The PlayStation TV is an interesting venture for Sony into the micro console market. While not necessarily a set-top box akin to the Apple TV or Roku, the PlayStation TV does hit a few good marks while creating a few head scratching moments.
The PlayStation TV is essentially a PlayStation Vita removed of it’s screen, buttons and handheld portability.
Small at only an inch larger than a playing card with the thickness of half an inch, the PlayStation TV is surprisingly solid and sleek. The Ethernet port, HDMI output, USB port, power button, memory card slot, power connection are all located on the rear of the device. On the side is a Vita card slot for physical Vita games. The top is engraved with the PlayStation logo while the front face is marked with Sony and a led light when powered on. It’s simple and can become hidden if you have black Ikea furniture like I do.
Syncing a DualShock 3 or DualShock 4 is as easy as plugging in the device into the USB port and holding the PlayStation Home button until it connects. The HDMI output can be set to either 1080i, 720p or 480p. Connecting to the internet can be done with either WiFi or Ethernet cable. Bluetooth is available to connect headsets or other audio outputs.
If you don’t have a PlayStation Vita but want to play Vita games the PlayStation TV will do the job but with a few glaring issues.
The Vita in the course of it’s lifetime has compiled a great list of exclusive titles. Soul Sacrifice, Persona 4 Golden and many other titles have graced the system and if you for some reason don’t like handheld systems but wish to play those titles the PlayStation TV is a great substitute. If you missed out on the PlayStation Portable (PSP) or even the original PlayStation titles, the PSTv can play the digital versions. This backwards compatibly isn’t without it’s issues. Select Vita, PlayStation Portable and PlayStation One classic titles are compatible with the device with no rhyme or reason to why they work or don’t. This Wikipedia page has an extensive accurate list so you can plan accordingly.
What about the touch screen?
Clicking in the thumb sticks activates onscreen hands allowing you to use rear and front touch controls in conjunction with the L2 and R2 triggers on the DualShock controller. It is a bit clunky but works when needed in some titles. While this may not be ideal for some games, it’s better than no support at all.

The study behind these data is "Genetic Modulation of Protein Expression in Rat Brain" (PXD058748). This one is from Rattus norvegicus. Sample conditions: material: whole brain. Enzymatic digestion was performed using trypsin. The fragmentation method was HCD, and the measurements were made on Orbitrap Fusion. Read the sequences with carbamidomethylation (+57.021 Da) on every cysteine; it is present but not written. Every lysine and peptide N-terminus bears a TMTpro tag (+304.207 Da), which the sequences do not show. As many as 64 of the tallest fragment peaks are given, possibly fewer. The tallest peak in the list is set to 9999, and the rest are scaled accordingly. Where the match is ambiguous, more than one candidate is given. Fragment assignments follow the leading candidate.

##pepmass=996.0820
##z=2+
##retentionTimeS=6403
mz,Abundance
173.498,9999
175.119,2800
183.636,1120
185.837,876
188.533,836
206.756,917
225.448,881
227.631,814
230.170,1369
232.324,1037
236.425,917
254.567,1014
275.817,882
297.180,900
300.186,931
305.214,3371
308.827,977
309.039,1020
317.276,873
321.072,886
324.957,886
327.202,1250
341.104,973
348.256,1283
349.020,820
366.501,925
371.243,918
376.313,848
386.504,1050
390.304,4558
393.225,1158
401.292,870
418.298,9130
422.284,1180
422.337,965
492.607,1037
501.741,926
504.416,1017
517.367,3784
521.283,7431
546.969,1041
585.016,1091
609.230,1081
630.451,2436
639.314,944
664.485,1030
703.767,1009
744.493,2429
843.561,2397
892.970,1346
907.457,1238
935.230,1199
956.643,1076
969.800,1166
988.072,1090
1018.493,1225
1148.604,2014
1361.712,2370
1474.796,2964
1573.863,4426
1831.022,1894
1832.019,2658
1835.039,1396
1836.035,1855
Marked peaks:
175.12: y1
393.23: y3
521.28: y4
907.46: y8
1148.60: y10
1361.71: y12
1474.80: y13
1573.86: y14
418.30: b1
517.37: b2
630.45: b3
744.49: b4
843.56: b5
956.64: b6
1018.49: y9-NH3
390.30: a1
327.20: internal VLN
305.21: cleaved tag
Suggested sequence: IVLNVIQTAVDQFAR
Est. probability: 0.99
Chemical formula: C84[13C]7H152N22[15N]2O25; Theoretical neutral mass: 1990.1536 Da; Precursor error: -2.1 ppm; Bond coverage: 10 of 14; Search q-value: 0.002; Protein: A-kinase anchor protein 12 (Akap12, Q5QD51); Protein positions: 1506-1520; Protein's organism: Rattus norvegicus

Remote Play can be great when it functions.
If you have a PlayStation 4 and want to game in your bedroom while it sits comfortably in your living room, the PlayStation TV’s remote play can do that for you. Though, not without some sacrifices. Games running on the PS4 at 1080p are down-scaled to 720p with a capped frame rate at 30. Of course, due to the nature of streaming there is a bit of input lag which can be lessened depending on your home network. An upcoming update to the PlayStation 4 will allow Remote Play at 1080p at 60 frames per second.
Apps are lacking.
Certain apps on the Vita are not available for the PSTv. Missing apps like Hulu and Netflix dampers the PSTv’s ability to be a full fledged device to contend with Roku or Apple TV. Granted while that may not be the market Sony is targeting it is disappointing as almost every device can utilize Hulu and Netflix. Crackle and Crunchy Roll’s anime streaming service, are available and work as intended. If you’re looking to use this device for streaming media, you may find yourself lacking many of the options similar devices have.
The PlayStation TV is affordable for good and possibly bad reasons.
Released originally at $99 the PlayStation TV has seen numerous price cuts and now hovers around the $79 price point. A bundle including the device, a DualShock 3, an eight gigabyte memory card and The Lego Movie Video Game sits around $99. Sony could be looking to expand the PlayStation TV and would like it to supplement the PlayStation 4 or they have a large back-stock and are looking to off-load the device. Of course this is all speculation but seeing how Sony has been rather mum in supporting the PlayStation Vita, this trend may also effect the PlayStation TV.
My personal usage.
I dove head first into Persona 4 Golden, a highly recommended PS Vita Japanese RPG from the fine folks at Atlus, as my first PSTV game. Spending over 80 hours with it, the PSTV remained on throughout the weeks I played. The one feature that is a godsend is the Suspend Mode. Putting the PlayStation TV into this mode while I attend life outside of P4 Golden’s Inaba, meant I could come right back where I left off without having to reach a save point.
So the question remains, Should you get a PlayStation TV?
Ask yourself, do you wish to play PlayStation Vita titles but dislike handhelds? Did you miss out on PlayStation Portable or PlayStation One titles and wish to play them on the big screen? There are a few issues, the lack of apps, compatibility with certain titles and the Bubble UI but the PlayStation TV is still a sleek little device.
Seriously though as of 6-29-2015, its only 39.99 at Best Buy.